Prolonged turnaround times at Chinese ports and congestion at US and UK centres are driving up container rates
Container prices at major Indian ports jumped 10-15 percent in January from a month ago as the spread of the Omicron variant of the coronavirus disrupted global supply chains.
The average price of a 20-foot dry container at Chennai port rose to about $2,100 (Rs 1,55,316) in the first week of January from about $1,880 in December, shipping companies told Moneycontrol.
The average price of a 20-ft dry container in Mundra climbed to $1,950 in the first week of January from $1,763 in December. At Nhava Sheva in Navi Mumbai, the average was $1,900 against $1,775 in December, market officials told Moneycontrol.
The price of a 40-ft dry container at Chennai increased to $5,100 from $4,780 in December. At Mundra and Nhava Sheva, the prices rose to $4,900 and $4,850, respectively, from $4,650 and $4,600, respectively, in December, they said. The rise in container rates was on account of various factors, including widespread restocking by retailers in China ahead of the Lunar New Year starting February 1 and the country’s rising Covid-19 cases.
“Container turnaround times at major ports in China are once again on the rise due to bottlenecks ports are facing because of rising Covid cases and logistical bottlenecks,” an official from Container xChange said.
Suspension of trucking activities in several parts of China, coupled with strict control on trucks moving goods in many districts, has slowed the movement of containers in major Chinese ports, Bloomberg said in a report last week.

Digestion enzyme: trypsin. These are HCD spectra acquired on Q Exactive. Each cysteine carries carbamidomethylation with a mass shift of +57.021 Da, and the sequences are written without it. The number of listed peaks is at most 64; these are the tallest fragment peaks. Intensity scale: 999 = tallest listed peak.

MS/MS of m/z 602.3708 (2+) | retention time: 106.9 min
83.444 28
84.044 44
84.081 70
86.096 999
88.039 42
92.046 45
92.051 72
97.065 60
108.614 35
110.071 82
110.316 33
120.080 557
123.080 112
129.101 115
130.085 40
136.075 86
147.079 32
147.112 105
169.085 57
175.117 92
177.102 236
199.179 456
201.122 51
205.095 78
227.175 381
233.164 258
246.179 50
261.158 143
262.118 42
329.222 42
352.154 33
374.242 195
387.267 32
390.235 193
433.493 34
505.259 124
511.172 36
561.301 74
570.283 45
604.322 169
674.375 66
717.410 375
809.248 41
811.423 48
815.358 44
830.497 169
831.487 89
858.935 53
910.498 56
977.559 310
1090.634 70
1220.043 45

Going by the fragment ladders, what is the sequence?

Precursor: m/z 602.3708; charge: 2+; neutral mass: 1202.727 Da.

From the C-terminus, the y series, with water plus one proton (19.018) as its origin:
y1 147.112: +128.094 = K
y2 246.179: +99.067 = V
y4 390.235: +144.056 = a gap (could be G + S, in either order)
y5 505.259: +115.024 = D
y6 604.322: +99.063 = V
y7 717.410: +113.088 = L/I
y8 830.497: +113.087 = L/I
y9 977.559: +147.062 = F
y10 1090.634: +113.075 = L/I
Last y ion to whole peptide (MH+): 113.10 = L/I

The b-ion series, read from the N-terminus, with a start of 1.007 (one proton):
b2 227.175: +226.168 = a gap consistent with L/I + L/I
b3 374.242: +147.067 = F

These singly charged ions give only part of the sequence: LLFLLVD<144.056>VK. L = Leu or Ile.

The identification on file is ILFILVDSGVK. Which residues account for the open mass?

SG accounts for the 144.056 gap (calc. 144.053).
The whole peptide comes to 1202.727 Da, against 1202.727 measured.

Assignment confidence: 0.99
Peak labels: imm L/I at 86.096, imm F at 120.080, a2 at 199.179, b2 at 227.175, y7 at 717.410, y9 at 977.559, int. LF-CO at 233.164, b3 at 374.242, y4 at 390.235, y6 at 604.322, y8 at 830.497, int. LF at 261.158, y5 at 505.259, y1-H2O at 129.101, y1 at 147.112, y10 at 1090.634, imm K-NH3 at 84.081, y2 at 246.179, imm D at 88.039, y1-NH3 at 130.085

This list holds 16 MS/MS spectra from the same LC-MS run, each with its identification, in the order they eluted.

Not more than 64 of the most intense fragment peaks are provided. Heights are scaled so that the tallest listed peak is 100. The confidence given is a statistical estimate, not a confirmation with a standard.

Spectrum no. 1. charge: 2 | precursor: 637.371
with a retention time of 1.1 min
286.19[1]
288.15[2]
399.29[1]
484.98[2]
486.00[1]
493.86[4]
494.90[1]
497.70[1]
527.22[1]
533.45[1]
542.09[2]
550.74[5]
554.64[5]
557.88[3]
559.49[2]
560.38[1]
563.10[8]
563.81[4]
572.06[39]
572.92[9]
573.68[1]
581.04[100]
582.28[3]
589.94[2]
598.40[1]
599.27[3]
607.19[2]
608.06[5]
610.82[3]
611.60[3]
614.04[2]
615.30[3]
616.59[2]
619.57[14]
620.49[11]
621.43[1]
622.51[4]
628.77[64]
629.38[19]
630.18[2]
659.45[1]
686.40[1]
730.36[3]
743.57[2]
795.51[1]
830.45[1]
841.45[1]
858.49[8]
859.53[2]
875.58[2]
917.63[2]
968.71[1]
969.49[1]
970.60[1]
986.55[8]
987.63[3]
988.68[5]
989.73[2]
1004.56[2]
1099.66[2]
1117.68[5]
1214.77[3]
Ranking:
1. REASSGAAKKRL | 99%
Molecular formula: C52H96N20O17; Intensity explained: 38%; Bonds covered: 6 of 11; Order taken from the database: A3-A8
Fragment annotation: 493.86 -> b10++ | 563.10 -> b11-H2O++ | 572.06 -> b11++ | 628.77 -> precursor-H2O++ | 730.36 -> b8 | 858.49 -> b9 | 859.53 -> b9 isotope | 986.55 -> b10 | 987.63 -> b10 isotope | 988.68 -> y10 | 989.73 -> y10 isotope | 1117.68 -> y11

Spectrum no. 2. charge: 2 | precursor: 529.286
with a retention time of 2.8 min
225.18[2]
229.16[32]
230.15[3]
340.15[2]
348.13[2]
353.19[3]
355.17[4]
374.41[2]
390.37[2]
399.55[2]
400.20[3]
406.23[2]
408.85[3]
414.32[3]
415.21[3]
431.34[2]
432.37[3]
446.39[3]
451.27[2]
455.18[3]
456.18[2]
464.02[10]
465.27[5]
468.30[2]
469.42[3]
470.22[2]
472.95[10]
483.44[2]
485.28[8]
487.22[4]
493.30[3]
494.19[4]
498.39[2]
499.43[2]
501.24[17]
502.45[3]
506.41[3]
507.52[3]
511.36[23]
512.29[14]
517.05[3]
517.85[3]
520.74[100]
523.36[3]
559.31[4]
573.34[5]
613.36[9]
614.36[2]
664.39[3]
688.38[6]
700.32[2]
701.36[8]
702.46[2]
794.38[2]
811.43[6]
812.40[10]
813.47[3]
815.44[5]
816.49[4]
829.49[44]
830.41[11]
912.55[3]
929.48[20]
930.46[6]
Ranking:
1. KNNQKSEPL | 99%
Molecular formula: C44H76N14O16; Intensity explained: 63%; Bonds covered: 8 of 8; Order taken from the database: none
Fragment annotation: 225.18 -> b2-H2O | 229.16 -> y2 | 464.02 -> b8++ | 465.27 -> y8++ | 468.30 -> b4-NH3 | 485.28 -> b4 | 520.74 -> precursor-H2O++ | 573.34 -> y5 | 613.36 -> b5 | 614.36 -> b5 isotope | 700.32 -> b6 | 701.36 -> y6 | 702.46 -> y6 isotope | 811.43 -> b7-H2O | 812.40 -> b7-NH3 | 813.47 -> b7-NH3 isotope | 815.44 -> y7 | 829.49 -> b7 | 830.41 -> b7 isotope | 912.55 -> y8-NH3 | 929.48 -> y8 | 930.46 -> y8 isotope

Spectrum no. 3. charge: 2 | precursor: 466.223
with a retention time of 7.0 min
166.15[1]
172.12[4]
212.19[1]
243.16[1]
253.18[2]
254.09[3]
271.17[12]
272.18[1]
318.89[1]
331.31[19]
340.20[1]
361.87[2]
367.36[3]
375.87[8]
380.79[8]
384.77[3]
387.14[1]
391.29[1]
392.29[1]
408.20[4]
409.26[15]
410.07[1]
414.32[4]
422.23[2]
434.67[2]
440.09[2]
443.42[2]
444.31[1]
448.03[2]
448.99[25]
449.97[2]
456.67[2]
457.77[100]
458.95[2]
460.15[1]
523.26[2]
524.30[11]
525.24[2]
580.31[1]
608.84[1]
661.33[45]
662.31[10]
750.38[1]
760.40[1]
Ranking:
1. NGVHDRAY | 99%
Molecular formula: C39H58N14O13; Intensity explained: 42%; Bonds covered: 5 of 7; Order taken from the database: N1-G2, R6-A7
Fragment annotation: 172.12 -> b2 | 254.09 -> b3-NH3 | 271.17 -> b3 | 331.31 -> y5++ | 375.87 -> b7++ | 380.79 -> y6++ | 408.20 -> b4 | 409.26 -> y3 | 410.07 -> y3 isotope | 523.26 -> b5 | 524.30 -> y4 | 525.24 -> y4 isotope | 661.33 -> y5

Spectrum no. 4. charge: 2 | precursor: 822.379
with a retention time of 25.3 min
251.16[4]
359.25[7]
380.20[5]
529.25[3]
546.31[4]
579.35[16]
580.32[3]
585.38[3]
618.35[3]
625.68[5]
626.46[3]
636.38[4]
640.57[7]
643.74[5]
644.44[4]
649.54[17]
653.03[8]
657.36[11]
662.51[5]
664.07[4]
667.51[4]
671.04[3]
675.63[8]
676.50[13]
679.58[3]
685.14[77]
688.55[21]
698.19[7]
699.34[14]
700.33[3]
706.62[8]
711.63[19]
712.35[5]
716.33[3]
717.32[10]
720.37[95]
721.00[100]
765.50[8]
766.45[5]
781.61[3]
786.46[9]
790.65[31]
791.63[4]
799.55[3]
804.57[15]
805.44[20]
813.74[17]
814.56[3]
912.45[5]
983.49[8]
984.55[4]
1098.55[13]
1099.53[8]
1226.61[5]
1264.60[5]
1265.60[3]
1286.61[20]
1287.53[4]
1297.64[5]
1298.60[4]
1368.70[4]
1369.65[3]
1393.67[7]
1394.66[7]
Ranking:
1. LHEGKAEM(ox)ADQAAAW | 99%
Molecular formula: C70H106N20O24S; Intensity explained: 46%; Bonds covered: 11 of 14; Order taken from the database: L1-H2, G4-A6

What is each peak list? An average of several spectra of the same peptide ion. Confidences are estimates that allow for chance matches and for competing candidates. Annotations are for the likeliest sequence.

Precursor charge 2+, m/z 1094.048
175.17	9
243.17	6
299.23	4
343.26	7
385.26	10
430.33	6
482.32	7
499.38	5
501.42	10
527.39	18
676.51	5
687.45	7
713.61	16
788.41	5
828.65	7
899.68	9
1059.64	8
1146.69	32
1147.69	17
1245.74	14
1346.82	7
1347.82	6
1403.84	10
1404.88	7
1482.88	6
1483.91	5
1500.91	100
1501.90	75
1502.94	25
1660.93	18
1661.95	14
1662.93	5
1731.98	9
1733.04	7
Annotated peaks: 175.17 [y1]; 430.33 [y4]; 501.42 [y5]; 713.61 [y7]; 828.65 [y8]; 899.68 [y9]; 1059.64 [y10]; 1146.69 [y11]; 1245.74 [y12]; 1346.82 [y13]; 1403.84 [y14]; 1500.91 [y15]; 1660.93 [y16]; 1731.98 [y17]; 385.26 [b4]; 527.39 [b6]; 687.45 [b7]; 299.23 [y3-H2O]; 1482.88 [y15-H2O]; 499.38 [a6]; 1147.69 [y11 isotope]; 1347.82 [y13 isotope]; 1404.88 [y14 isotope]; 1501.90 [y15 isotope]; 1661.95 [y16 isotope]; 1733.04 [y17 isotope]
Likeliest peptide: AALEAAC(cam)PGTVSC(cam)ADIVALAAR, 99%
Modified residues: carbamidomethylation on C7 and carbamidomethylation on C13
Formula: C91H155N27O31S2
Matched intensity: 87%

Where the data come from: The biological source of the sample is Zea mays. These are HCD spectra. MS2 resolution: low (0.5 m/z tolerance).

US, UK congestion
Apart from the prolonged turnaround time for containers in China, ports in the US and the UK are experiencing severe congestion.
“Until congestion at major ports in the US and the UK is cleared, there will continue to be a major imbalance in the supply and demand of both vessel capacity and containers. As the Omicron variant brings more disruption, with the Chinese New Year around the corner and some ports, including Ningbo, already facing lockdowns, we are expecting a volatile start to the year for ocean freight logistics,” Jefferies Equity Research said in a report earlier this week.
AP Moller-Maersk, one of the world’s biggest container shipping companies, told its customers last week that 2022 had not started off as “we had hoped”.
“The pandemic is still going strong and unfortunately, we are seeing new outbreaks impacting our ability to move your cargo. The situation is particularly challenging at several hub ports and gateway terminals,” the Maersk said in a statement.
Additionally, a rise in Indian exports also led to an increase in spot container freight rates at major ports in the country, experts said.
“Many companies are likely to get into bidding wars to extradite their export and import cargoes and this is likely to lead to higher tariffs,” a Mumbai-based shipping analyst said.
India’s exports increased 33 percent to $7.63 billion during January 1-7 on account of healthy sales of engineering goods, petroleum, and gems and jewellery, according to preliminary data from the commerce ministry.
“Trading volumes have risen in the past two months and they are expected to remain high for the next few months as a number of companies look to supply the pent-up demand in other countries,” another Mumbai-based shipping analyst said.
Demand for Indian merchandise and gems and jewellery has risen in the past few months, shipping companies said. Demand for white goods has also picked up, they said.